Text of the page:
June 27, 2016
Here are the 10 favorite Rome museums of Alan Phipps Darr, the senior curator of the European Art Department and Walter B. Ford II Family Curator of European Sculpture and Decorative Arts at the Detroit Institute of Arts. He has been to Rome many times. You may not have time to see every one, but try to duck into at least a couple to see the embarrassment of artistic riches that is Rome. Domus Aurea. Nero's "Golden House" near the Colosseum features amazing frescoes but has been closed many times in the past few years because of renovations.
January 27, 2016 |
Philadelphia actor David Morse has made his bones playing strong, reticent characters, like the cop-turned-cabbie on the locally shot Hack that ran from 2002 to 2004. But as of late, Morse has been trying new things, like playing Rachel McAdams' commune leader father in Season Two of HBO's True Detective . In WGN's Outsiders , premiering at 9 p.m. Tuesday, Morse truly plays against type as Big Foster Farrell, a leader of a lawless Appalachian clan feeling the outside world encroaching on its isolated turf.
November 23, 2015 |
William Mercer Hollis Jr., 84, of Blue Bell, a poet, teacher, and philanthropist, died Friday, Nov. 13, of prostate cancer at the Hill at Whitemarsh. On his own and with his wife, Philadelphia Museum of Art trustee Andrea Baldeck, Mr. Hollis was for many decades an active participant in the cultural life of the city, said Timothy Rub, the museum's George D. Widener director and CEO. Born in Lakeland, Fla., and reared in the South, Mr. Hollis spent time in New England teaching at Dartmouth College and raising a family before finding a permanent home in the Philadelphia suburbs.
October 9, 2015 |
WHEN Charles Rose was contemplating a career as an artist, his father wasn't reluctant to express his disapproval. His dad was a blue-collar worker who drove trucks, ran a gas station and generally worked with his hands. An artist son? He couldn't quite stomach that. However, Charles was a talented artist who eventually produced well-received oil paintings and sculpted bronze figures of horses and cowboys in the style of Frederic Remington. But he also found a way to use his artistic talents to make a living.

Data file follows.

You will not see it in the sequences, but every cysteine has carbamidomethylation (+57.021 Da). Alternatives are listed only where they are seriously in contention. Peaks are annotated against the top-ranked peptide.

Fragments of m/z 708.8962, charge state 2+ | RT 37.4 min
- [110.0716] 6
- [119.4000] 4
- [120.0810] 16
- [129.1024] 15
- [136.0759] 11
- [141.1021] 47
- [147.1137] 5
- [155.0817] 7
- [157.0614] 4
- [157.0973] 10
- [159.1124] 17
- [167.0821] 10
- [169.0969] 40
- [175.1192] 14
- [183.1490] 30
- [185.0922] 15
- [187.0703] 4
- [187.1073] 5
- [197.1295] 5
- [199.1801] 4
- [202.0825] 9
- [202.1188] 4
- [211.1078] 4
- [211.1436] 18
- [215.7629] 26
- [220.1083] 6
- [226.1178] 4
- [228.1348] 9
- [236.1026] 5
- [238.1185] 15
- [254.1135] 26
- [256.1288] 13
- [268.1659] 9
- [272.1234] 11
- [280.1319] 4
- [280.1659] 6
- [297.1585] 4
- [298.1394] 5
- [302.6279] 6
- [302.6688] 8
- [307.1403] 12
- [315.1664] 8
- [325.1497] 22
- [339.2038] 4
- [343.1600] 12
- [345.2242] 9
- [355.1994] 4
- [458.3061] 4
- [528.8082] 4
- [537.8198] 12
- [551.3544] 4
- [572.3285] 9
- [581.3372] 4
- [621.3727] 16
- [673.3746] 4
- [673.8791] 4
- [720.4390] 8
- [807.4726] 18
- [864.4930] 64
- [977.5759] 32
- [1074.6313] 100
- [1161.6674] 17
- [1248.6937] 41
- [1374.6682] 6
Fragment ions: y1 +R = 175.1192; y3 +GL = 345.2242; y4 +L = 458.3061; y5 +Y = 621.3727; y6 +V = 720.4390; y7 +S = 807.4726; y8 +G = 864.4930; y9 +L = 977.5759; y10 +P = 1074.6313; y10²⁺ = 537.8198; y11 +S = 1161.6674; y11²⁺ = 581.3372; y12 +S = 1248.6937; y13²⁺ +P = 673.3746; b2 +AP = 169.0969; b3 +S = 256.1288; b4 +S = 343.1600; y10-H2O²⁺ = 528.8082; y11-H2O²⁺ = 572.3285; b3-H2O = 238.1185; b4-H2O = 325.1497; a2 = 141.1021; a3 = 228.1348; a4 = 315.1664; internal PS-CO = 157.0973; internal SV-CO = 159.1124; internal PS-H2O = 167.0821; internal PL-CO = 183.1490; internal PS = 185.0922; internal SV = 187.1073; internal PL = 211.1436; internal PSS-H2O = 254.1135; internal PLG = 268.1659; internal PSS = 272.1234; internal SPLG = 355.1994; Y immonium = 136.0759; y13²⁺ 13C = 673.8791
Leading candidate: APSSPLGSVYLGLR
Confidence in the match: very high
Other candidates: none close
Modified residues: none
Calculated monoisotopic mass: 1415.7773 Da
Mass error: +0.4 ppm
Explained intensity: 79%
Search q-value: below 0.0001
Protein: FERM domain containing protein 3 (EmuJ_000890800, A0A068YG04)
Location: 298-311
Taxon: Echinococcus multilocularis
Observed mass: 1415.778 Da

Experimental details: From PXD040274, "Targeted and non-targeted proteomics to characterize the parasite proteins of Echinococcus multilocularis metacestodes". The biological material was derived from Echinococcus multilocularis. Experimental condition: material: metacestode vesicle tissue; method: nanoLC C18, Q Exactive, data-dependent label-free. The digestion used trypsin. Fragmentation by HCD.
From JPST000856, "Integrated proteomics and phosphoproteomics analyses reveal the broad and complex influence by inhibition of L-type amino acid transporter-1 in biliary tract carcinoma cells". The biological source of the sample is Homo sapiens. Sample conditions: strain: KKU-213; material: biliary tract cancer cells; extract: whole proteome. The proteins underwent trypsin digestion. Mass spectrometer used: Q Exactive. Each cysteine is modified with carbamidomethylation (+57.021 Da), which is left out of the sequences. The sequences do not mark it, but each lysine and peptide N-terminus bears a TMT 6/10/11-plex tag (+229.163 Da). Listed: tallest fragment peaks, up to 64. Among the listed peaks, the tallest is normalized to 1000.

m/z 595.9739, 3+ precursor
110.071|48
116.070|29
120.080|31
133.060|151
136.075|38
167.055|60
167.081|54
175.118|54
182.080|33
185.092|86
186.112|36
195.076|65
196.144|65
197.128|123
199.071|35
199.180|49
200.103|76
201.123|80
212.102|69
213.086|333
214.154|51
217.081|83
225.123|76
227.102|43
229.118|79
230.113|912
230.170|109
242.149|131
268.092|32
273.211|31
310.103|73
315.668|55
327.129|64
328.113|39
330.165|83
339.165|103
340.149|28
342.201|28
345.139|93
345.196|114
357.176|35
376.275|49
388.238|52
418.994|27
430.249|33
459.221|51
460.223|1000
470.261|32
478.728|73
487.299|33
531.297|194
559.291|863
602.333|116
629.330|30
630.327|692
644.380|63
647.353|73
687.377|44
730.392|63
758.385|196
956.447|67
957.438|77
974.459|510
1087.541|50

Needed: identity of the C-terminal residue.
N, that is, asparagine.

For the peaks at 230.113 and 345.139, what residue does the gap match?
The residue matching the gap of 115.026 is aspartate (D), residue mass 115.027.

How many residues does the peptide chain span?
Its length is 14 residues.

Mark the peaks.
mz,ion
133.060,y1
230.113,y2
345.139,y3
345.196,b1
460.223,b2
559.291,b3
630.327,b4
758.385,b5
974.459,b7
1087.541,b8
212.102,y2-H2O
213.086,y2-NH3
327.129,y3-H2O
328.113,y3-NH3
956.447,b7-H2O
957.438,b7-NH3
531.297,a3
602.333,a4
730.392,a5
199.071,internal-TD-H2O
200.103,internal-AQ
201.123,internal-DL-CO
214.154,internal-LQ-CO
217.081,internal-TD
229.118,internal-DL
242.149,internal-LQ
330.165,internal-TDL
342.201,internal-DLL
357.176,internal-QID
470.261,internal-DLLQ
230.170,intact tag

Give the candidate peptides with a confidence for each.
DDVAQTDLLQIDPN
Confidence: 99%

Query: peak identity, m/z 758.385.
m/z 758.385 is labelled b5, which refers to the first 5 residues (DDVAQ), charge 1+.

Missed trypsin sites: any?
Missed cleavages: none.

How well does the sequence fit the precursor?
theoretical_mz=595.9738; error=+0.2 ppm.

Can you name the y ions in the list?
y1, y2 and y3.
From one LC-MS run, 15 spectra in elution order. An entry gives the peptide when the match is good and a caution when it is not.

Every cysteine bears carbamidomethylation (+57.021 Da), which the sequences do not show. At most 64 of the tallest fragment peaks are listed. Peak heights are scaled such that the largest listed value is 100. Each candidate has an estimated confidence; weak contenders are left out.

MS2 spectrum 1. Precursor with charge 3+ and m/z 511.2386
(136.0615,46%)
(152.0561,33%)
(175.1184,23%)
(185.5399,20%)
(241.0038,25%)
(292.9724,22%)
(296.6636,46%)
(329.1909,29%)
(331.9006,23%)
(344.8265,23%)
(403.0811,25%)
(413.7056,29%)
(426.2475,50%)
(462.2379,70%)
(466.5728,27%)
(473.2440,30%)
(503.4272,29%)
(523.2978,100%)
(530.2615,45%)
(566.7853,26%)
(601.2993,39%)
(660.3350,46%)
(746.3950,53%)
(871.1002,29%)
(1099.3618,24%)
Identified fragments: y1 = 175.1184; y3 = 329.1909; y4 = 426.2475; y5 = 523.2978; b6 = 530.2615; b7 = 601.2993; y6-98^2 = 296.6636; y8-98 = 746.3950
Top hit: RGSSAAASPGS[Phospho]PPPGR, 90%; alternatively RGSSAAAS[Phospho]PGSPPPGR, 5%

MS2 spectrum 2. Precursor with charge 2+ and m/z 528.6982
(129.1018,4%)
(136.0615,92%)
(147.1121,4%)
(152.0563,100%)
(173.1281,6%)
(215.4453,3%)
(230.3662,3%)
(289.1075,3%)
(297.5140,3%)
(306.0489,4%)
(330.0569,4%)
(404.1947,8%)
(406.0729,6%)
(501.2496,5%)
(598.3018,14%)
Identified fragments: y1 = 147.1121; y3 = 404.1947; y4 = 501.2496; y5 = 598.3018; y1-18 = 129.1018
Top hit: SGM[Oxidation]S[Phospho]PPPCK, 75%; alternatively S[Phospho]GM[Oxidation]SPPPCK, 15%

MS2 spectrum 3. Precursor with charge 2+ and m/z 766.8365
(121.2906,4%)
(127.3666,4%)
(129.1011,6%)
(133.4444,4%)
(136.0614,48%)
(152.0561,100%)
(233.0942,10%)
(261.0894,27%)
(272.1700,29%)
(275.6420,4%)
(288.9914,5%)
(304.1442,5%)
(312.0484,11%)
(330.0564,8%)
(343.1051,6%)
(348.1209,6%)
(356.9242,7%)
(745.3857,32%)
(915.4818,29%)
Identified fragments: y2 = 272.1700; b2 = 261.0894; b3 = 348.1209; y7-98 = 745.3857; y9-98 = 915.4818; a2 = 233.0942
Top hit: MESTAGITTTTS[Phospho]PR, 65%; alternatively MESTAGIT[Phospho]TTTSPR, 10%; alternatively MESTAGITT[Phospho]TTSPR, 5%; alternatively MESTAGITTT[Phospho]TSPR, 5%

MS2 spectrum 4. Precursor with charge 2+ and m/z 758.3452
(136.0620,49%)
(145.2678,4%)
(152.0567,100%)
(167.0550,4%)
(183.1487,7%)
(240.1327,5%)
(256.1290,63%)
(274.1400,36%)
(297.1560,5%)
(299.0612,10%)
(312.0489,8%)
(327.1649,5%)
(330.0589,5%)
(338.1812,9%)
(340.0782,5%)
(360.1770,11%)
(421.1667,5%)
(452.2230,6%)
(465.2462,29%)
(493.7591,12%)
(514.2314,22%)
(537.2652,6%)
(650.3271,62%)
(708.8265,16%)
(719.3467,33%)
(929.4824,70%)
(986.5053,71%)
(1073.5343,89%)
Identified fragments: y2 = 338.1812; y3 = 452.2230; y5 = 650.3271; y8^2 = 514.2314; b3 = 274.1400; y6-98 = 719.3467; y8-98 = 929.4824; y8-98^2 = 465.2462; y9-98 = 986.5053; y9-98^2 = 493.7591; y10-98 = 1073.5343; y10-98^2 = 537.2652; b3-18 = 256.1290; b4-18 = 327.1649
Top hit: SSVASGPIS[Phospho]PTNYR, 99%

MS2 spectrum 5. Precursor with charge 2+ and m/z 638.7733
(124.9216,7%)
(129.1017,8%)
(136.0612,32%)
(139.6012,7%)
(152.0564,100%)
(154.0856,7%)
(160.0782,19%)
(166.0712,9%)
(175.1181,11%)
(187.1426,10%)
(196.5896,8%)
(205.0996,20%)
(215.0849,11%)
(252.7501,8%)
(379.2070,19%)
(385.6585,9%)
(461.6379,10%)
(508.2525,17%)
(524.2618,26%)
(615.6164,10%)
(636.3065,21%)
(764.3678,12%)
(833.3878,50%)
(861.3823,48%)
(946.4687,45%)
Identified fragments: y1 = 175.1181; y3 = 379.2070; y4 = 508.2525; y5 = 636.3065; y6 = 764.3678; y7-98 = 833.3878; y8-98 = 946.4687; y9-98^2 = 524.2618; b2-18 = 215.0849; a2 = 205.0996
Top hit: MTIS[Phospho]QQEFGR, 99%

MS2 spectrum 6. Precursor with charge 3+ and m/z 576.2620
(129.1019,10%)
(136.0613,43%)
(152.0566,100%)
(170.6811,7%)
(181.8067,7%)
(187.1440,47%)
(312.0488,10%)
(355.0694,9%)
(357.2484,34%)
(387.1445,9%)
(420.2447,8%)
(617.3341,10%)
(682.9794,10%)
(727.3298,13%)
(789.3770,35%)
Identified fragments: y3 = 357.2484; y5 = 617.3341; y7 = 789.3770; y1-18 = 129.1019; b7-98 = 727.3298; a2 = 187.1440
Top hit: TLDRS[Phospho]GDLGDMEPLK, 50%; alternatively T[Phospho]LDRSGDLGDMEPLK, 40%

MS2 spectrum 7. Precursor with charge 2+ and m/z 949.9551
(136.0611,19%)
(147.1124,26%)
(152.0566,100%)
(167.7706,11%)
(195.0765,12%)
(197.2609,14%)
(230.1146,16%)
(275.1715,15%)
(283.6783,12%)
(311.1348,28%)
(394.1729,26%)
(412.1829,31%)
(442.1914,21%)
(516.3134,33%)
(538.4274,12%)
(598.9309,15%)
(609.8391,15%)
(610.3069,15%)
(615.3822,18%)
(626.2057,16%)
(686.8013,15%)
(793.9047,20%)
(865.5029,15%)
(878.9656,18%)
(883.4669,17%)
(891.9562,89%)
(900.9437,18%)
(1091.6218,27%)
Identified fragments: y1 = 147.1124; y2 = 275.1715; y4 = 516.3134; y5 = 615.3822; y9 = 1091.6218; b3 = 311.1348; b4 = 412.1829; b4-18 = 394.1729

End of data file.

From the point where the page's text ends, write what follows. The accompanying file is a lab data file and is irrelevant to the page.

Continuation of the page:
October 2, 2015 |
COMMUNITY COLLEGE of Philadelphia is not usually thought of as an art school. And strictly speaking, with more than 34,000 full- and part-time students studying everything from English as a second language to computer science, it isn't. Which makes the college's art program that much more remarkable. Though its students are counted in the hundreds, the art department has very quietly had a big impact on those it teaches - and on the larger art world. "I believe CCP is a very under-the-radar institution that does a great deal of good for Philly but never gets the acknowledgment deserved," said highly regarded painter and photographer Diane Burko, who taught there from 1970 to 2000.
April 28, 2015 |
The old bronze-doored art deco headquarters building on Philadelphia's Washington Square is condos now. But the words, wrought by copywriters and blazoned on TV and magazines by art directors at the pioneering ad agency N.W. Ayer & Son (1869-2002) still echo: A diamond is forever Be all you can be Never underestimate the power of a woman Half a century and more after they were hired at Ayer, a generation after the last of its local staff moved to New York (the name vanished later, in a merger)
March 11, 2013 |
Peter Falchetta, 94, who worked his way up from copy boy at The Inquirer to become the manager of the newspaper's editorial art department, died Thursday, March 7, at Burlington Woods Nursing Home in Burlington Township. Mr. Falchetta, a longtime resident of Haddon Heights, worked for The Inquirer for 48 years, retiring in 1986. As manager of the editorial art department, Mr. Falchetta designed news pages and graphic elements, and oversaw a staff of artists. He supervised the graphics in The Inquirer's coverage of the Three Mile Island nuclear disaster in 1979.
March 18, 2012 |
Bruce Katsiff remembers being asked, sometime around 1990, by the board president of the James A. Michener Art Center if he would be interested in running the organization, which had recently opened on the site of the former Bucks County prison in Doylestown. To that point, Katsiff had been chair of the fine art department, and more recently the art and music division, at Bucks County Community College since 1975. He was ready for a change but, as he remembers, "I had no interest in running an arts center.